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How to treat a sprain

What is a sprain

A sprain is a rather common injury that particularly affects the athletes and people who work out a lot. It happens when a ligament stretches more than it should and possibly breaks. Sprains should not be confused with strains, which are muscle injuries that occur the same way sprains do.

Symptoms of a sprain

When a sprain occurs, the common symptoms include pain, swelling and bruising of the affected area. In cases of mild injuries, pain may occur only during the movement, but severe sprains hurt a lot even while resting. In case the ligament is torn, it is possible to hear a popping sound, which can be quite loud. The pain and discomfort resulting from a sprain can seriously affect the mobility and the ability to use the affected part of the body.

Treatment for sprains

In order to successfully recover from a sprain, it is important to memorize the acronym RICE, which stands for Rest, Ice, Compress and Elevate.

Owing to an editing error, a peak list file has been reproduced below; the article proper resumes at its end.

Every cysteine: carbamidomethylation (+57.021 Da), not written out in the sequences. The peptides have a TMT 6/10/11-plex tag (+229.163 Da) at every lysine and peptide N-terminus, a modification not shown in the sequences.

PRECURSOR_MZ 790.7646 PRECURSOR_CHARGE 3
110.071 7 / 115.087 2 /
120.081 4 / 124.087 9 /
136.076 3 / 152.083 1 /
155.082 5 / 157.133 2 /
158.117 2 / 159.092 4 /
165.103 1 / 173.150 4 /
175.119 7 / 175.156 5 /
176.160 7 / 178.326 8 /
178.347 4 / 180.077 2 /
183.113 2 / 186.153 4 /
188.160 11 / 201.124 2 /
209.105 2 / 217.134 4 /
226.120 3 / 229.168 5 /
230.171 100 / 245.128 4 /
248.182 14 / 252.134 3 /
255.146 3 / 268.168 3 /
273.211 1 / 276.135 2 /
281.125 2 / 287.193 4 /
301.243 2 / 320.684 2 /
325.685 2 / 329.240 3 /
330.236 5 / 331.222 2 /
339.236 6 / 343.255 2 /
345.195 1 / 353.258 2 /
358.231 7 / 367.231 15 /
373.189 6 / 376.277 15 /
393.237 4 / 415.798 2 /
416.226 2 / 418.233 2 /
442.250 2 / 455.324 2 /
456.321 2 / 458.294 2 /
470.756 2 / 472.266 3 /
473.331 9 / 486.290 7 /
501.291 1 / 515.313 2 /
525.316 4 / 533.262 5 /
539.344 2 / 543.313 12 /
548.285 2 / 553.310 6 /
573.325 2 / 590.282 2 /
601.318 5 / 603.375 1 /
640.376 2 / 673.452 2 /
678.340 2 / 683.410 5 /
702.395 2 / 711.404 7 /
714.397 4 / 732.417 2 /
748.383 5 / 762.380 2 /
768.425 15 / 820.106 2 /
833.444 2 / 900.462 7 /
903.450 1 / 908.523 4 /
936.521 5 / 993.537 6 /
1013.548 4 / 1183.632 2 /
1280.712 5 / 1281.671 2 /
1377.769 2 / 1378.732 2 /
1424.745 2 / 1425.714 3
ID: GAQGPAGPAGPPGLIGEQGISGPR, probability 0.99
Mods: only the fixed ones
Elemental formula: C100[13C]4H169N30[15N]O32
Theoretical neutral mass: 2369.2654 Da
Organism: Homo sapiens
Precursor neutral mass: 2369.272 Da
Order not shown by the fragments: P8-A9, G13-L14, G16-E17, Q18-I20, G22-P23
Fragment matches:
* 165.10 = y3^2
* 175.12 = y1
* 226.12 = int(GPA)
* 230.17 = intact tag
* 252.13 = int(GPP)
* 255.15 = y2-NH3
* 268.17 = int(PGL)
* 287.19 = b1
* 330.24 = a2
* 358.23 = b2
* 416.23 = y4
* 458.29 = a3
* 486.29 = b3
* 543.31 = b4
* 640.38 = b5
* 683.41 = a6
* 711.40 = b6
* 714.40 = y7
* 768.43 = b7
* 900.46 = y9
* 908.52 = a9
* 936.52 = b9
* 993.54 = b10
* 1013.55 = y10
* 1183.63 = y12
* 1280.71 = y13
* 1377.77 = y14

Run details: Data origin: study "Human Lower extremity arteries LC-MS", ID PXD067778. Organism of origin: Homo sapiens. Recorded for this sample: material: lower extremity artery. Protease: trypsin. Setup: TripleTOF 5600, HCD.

The affected part of the body should be allowed to rest completely and should be used as little as possible or not at all.

Ice packs wrapped in a clean towel should be applied for 20 minutes with 15 minutes pause, repeating this throughout the day.

The sprained joint should be wrapped with a bandage or an elastic band to prevent the swelling. In cases of excessive swelling, the bandages should be slightly loosened to prevent blood flow restrictions to the area.

Finally, the joint should be elevated. It is recommended to use a pillow or a cushion to support the affected joint, which should be held above the level of the heart. This allows the excess fluids to drain out and reduces the swelling.

Additional steps can be taken to alleviate the symptoms of the sprain and to speed up the recovery. Over-the-counter pain medication can be taken to ease the pain. It is best to use non-steroid anti-inflammatory drugs like Advil or Aleve, every four or five hours.

These steps are only effective if the ligament is not torn. A ligament tear is characterized by severe pain, instability, inability to use the affected joint, fever and other symptoms that last for more than two days. In this case it is recommended to see a doctor because home treatment will not be able to repair the damage. Depending on the severity, torn ligaments may need a cast, an immobilization boot or a sling, and in severe cases, surgery.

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